With or Without You: a troubled love song, a big hit

If there is one song that epitomizes TJT it is With or Without You. This song captures the mood and intensity of the album so eloquently. Quite simply, it is one of the most poetic songs in their entire collection. The harmony between the lyrics and melody is spectacular. It truly is a very beautiful song.

With two powerful songs released from the album: the anthemic WTSHNN and the revelatory ISHFWILF how could they possibly make lightning strike a third time? We all know that they did; but what was so special about WOWY that made it a signature piece of TJT, and of the decade?

No ordinary love song

In high school, my creative writing teacher said that ninety percent of songs are written about love. I thought it was an unbelievably high percentage, until began to look at it more closely. It turned out I couldn’t find many songs that were not about love.

Where most songs were about the joys of being in love or the heartache of a breakup, WOWY was about something else. Assuming that Bono is the person in the song, he finds himself in a place in between to different states: being with a person and away from them. There is a sense of melancholy and an ache that doesn’t subside by the end of the song. But, there is also a sense of trueheartedness to the subject, which I assume is his wife Ali, and an acceptance to the life he has chosen.

Shine Like Stars

There were hits from the eighties that were big, loud and ostentatious, and the very reason why they were hits. The eighties definitely were the decade for that. And the reason why WOWY was so successful was because it was the opposite of that. You always knew when it came on the radio when you heard Larry’s soft drumming followed by Adam’s soothing bassline. One of its best qualities is the restraint of Bono’s singing. There is a new layer—deeper and fuller—that was not present in previous albums. It’s obvious that producers Daniel Lanois and Brian Eno worked with him to explore other areas of his vocal range. The result was a far more dramatic performance that builds towards the crescendo.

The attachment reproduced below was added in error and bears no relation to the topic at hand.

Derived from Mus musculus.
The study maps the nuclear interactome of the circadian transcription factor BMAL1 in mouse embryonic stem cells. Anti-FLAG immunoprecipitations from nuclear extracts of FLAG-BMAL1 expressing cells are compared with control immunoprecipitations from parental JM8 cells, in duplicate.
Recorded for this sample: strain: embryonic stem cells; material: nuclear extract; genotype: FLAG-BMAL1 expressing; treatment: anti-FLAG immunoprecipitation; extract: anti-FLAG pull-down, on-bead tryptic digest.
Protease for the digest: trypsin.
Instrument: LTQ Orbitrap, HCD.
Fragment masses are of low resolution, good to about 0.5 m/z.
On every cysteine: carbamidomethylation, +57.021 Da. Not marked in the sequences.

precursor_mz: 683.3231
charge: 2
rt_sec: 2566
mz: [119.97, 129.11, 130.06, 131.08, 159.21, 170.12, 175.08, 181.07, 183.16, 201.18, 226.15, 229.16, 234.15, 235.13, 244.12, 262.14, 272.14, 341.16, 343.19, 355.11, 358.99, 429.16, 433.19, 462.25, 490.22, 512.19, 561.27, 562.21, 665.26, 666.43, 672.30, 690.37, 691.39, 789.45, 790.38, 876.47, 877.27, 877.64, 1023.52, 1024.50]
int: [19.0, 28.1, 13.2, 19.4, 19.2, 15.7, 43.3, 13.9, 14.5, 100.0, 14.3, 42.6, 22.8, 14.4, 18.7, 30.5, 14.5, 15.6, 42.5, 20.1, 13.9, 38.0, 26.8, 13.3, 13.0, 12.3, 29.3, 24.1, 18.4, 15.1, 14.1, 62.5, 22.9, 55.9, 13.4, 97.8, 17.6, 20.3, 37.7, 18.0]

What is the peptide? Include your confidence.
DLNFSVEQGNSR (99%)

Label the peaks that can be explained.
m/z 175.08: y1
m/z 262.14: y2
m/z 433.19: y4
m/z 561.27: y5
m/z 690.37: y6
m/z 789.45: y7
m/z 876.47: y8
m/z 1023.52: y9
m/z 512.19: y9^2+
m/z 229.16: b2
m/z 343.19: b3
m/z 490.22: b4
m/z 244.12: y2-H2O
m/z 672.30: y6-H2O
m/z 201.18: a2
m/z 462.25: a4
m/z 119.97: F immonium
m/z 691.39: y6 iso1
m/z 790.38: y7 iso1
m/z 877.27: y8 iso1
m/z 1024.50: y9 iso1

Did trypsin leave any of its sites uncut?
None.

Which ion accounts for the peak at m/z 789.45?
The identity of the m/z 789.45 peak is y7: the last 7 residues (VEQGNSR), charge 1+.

I love the way the song just quietly slips in and builds to a climax and then slips back out. And the best part, no big guitar solo at the end. It is this structure that I’ve always found to be so brilliant. It is also no surprise that it went straight to number one here in the states.

The video

If the photographs by Anton Corbijn were an illustration of the music, then the video was the movie. The first time I saw it was very late at night, when music videos were played on television. There was a show called Friday Night Videos on NBC, but it didn’t come on until 1:00 am. I would stay up late just to record U2’s videos on my mom’s VCR. The challenge was that I did not know when the video would air. Sometimes it was the first; sometimes it was the last. So, it was an exercise in patience and stamina. There were times when I fell asleep—remote in hand—only to wake up in the middle of it. I cursed myself loudly whenever that happened.

However, I managed to record it and watched it many times. I loved the simplicity of it. It was dark and moody. The grainy images of shadows, branches and a woman wrapped in a white sheet were so evocative and a little haunting. To me, this is what the song looked like.

Many years later, when I finally got cable television—and MTV—videos from TJT weren’t aired that often. But when it did, I always watched it.

Looking back across the great expanse of three decades, I see a band that has changed so much. And yet, I am hoping that they haven’t changed at all.

Joshua Tree Tour 2017 is going to be freekin’ awesome.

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